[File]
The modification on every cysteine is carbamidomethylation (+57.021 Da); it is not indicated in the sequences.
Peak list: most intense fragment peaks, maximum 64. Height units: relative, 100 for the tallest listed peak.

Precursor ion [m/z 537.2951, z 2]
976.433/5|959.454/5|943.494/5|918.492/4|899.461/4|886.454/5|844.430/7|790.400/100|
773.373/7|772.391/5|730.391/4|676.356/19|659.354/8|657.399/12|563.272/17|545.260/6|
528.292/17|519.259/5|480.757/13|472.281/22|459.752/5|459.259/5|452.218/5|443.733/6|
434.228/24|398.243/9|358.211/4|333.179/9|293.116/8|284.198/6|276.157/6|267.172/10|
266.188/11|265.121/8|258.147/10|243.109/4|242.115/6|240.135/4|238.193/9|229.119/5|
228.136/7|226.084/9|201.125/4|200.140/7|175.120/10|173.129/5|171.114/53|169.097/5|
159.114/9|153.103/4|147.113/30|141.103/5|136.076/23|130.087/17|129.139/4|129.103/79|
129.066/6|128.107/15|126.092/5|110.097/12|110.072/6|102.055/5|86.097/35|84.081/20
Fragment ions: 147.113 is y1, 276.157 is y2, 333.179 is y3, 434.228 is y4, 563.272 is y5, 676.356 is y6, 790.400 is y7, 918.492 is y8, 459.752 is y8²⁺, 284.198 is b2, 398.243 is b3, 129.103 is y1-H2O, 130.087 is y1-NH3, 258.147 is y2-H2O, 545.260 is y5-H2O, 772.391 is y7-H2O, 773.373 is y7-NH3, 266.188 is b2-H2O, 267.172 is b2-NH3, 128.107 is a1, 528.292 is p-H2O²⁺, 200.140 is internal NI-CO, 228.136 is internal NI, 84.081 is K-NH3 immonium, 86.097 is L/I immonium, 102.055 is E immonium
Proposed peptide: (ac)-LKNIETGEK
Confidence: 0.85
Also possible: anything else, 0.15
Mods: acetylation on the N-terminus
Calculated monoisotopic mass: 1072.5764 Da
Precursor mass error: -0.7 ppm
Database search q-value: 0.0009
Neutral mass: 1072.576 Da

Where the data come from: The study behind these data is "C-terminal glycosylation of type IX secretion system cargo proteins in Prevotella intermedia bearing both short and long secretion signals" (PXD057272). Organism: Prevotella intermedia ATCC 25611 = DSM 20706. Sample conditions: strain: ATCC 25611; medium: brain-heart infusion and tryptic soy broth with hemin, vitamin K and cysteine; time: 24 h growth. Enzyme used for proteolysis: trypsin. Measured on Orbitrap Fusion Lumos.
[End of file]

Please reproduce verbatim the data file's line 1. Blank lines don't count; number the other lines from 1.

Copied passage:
The modification on every cysteine is carbamidomethylation (+57.021 Da); it is not indicated in the sequences.